Traffic noise and exhaust smoke sometimes sully the atmosphere in downtown restaurants. The Hotel Fray Junípero Serra restaurant (Lerdo 23 Pte., tel. 311/212-2525, 7 a.m.–10 p.m. daily) does not suffer such a drawback, however, in air-conditioned serenity behind its plate-glass plaza-front windows. Choose from a very recognizable menu of soups, salads, and sandwiches ($3–6), and pasta, meat, and fish entrées ($5–10); credit cards are accepted.
A much humbler but colorful and relatively quiet lunch or supper spot is the downtown favorite Lonchería Flamingos (on Puebla Nte., tel. 311/212-1560, 10 a.m.–10:30 p.m. daily except Wed.), half a block north behind the Presidencia Municipal, where a cadre of spirited female chefs put out a continuous supply of steaming tortas, tostadas, tacos, hamburguesas ($3–5), and chocomiles ($1–2). The tortas ($1–2), although tasty, are small. Best try the tostadas ($2–3), which are served on a huge, yummy, crunchy corn tortilla.
Discover a hidden gem in the homey but refined and tranquilo Restaurant La Sierra (tel. 323/212-0322, 7:30 a.m.–9 p.m. daily) tucked to one side, downstairs at the Hotel Sierra de Álica. Although the hard-working family owners start the day off with a number of good breakfasts, with all the Mexican trimmings ($2–5), their hearty four-course comida corrida set lunch (soup, choice of entrée, dessert, and natural fruit agua, $5) served 1:30–6 p.m. is the day’s main event.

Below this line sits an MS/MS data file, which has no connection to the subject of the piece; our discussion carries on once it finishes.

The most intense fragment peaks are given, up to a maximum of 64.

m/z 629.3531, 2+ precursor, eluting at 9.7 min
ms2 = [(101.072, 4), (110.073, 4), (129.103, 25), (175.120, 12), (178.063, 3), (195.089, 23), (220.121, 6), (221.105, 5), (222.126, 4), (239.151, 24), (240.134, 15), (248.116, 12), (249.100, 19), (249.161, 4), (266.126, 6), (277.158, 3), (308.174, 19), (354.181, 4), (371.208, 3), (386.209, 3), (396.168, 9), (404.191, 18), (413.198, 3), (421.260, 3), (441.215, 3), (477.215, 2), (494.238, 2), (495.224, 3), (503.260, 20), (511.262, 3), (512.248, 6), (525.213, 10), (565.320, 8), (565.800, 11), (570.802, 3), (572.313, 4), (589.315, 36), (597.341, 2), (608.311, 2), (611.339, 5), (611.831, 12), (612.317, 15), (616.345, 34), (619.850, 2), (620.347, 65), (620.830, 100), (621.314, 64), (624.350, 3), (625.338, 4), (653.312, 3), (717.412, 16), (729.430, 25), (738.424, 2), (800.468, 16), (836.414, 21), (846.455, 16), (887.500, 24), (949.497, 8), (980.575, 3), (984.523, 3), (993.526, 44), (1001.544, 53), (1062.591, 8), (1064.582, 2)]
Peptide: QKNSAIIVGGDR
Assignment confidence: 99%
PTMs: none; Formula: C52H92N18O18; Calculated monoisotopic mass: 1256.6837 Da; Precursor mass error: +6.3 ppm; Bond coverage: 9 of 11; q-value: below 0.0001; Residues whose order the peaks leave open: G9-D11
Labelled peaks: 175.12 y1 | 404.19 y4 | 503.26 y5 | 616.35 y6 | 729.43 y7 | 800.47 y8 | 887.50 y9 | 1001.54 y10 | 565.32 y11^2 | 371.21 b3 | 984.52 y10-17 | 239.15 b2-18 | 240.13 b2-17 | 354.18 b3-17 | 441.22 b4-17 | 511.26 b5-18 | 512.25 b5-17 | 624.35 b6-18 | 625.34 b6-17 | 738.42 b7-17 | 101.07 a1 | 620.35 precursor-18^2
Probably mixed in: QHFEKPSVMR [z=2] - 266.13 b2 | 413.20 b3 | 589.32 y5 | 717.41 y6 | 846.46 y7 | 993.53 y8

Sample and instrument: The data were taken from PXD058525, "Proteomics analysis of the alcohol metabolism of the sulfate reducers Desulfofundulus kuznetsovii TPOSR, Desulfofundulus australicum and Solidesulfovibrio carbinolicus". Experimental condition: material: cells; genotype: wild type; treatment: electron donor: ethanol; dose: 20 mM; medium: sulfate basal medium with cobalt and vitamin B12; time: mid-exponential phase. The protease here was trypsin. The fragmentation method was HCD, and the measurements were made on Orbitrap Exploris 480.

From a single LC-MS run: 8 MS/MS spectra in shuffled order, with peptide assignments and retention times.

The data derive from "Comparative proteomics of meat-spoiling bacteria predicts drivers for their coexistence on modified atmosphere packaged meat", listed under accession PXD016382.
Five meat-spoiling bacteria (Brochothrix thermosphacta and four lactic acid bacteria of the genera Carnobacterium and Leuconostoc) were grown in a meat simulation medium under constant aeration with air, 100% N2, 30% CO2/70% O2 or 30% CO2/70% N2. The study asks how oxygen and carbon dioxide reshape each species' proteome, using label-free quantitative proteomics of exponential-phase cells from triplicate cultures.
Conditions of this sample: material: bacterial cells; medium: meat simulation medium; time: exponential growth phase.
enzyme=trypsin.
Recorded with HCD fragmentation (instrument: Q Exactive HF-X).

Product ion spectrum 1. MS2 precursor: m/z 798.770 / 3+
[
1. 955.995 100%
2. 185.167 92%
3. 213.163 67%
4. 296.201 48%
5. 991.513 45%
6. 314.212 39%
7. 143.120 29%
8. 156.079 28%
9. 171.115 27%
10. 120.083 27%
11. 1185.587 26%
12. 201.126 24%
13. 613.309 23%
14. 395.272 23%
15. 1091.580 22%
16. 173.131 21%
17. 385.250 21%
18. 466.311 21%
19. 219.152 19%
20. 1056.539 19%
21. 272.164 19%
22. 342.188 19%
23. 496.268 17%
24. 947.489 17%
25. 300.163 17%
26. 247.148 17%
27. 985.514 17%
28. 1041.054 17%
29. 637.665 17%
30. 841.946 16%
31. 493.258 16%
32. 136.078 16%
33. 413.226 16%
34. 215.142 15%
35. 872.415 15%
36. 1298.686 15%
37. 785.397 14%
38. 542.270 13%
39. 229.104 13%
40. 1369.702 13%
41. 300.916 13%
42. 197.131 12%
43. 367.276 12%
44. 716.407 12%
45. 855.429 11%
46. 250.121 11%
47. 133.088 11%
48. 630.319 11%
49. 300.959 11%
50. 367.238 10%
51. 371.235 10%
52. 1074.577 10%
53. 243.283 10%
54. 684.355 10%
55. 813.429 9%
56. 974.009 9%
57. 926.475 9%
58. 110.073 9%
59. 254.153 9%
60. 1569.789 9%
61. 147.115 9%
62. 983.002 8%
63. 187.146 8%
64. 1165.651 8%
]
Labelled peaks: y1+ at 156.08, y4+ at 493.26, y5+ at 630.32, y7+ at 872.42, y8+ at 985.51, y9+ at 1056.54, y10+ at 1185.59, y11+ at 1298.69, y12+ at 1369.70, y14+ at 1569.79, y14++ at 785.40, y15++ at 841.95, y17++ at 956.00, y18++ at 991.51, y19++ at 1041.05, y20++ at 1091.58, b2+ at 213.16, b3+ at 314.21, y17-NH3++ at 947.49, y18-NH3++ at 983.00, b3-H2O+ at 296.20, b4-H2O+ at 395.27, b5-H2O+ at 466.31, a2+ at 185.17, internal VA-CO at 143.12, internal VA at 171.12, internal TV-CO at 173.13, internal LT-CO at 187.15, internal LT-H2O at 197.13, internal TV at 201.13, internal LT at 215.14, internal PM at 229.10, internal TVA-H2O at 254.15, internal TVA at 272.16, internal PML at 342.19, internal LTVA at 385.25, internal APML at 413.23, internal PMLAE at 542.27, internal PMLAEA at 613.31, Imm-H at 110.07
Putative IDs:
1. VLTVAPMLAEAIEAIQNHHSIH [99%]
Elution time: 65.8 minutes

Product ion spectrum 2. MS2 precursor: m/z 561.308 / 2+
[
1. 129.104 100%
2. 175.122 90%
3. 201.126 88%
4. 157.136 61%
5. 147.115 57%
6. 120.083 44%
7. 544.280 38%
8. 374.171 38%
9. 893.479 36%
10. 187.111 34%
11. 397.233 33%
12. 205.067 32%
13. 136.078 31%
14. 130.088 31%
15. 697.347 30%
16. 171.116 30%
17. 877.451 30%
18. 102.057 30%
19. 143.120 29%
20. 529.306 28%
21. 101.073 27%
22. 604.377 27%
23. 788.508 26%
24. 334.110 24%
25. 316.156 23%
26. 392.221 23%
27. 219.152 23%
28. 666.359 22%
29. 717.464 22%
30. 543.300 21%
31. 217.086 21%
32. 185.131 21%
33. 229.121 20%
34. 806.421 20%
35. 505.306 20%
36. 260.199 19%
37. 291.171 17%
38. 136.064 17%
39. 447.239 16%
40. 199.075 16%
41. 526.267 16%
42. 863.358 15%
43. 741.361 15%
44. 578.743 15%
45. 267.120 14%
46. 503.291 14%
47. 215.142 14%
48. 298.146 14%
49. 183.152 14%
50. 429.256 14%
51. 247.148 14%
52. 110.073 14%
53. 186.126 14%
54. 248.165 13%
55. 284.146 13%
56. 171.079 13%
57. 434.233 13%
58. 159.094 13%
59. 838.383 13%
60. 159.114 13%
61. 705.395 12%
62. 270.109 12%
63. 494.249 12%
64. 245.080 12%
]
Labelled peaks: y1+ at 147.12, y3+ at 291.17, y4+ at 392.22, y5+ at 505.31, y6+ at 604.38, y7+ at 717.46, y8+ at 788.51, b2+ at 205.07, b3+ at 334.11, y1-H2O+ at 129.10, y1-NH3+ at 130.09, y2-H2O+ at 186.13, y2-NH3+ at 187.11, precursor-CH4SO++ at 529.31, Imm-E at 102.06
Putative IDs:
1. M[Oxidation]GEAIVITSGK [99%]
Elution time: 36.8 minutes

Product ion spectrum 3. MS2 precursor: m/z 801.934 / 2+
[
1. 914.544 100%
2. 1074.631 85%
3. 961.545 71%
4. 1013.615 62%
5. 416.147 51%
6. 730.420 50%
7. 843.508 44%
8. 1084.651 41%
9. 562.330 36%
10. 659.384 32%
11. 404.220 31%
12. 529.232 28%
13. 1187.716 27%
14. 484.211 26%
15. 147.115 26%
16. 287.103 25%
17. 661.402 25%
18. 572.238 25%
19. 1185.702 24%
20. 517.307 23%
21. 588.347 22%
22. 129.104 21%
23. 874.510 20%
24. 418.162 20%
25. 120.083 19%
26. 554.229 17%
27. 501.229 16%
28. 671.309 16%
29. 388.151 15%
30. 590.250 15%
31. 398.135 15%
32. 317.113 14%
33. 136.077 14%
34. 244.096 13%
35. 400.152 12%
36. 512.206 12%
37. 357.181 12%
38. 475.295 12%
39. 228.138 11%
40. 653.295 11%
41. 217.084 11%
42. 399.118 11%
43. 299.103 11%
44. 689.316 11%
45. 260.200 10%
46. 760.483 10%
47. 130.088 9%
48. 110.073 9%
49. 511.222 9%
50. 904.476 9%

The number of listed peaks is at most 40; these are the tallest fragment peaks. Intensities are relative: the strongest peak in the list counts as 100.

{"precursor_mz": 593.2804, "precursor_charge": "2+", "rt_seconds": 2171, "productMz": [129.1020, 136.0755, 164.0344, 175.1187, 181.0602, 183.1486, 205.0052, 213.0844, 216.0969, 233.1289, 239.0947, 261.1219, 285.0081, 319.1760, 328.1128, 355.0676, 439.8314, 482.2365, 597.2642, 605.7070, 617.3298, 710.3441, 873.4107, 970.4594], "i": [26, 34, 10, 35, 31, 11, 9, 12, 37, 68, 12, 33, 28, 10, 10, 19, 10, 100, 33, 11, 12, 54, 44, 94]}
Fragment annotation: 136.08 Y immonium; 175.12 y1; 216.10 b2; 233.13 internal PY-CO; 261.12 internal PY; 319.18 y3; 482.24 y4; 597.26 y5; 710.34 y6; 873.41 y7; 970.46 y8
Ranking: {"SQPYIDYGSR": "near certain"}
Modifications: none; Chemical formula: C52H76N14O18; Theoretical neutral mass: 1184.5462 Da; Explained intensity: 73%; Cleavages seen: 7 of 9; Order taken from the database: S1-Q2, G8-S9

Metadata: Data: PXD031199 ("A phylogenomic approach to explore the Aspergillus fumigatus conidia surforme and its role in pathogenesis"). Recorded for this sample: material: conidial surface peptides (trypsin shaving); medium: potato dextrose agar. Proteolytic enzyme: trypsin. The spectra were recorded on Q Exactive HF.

Another fancier but nevertheless popular downtown restaurant choice is the Restaurant Altamirano (Av. México 109 Sur, 8 a.m.–8 p.m. Mon.–Sat., 8 a.m.–4 p.m. Sun.) in the big Hotel Real de Don Juan at the southeast corner of Plaza Constituyentes. Here, in a clean rustic-chic atmosphere, businesspeople lunch in the daytime, and middle- and upper-class Tepic families stop for snacks after the movies. The appetizing menu includes a host of Mexican entrées plus a number of international favorites, including spaghetti ($6), hamburgers, omelettes, and pancakes ($3–6).
About a mile south of downtown, across Insurgentes from Parque La Loma, a loyal cadre of middle- and upper-class patrons keep the coffee shop–style Restaurant Terraza (tel. 311/213-2180, 7 a.m.–11 p.m. daily, $3–6) bustling morning till night. A major attraction, besides the food, is the racks of books and magazines that patrons enjoy reading, along with the good omelettes, spaghetti, and sandwiches.
Tepic people enjoy a number of good suburban restaurants. On the north side of town, one of the best is the refined Restaurant Higuera (entrées $5–10) at the Hotel Bugam Villas. In the southeast suburb, Chic’s (tel. 311/214-2810, 7 a.m.–10:30 p.m. daily, $4–8), a Mexican version of Denny’s on Avenida Insurgentes by the big Plaza Ley shopping center about 1.5 miles from downtown, offers a bit of everything for the travel-weary: tasty American- style specialties, air-conditioned ambience, and a mini-playground for kids around back.
If Chic’s is not to your liking, go into Plaza Ley nearby for about half a dozen other options such as pizzerias, jugerías, taquerías, and loncherías.
For a deluxe treat, go to Restaurant Roberto’s Internacional (Paseo de La Loma 472, at the corner of Av. Insurgentes, west side of La Loma park, tel. 311/213-2085, 1–11 p.m. daily except Sun., $8–20). Here, attentive waiters, subdued 1960s-style decor, crisp service, and good international specialties set a luxurious but relaxing tone.
© Bruce Whipperman from Moon Puerto Vallarta, 7th edition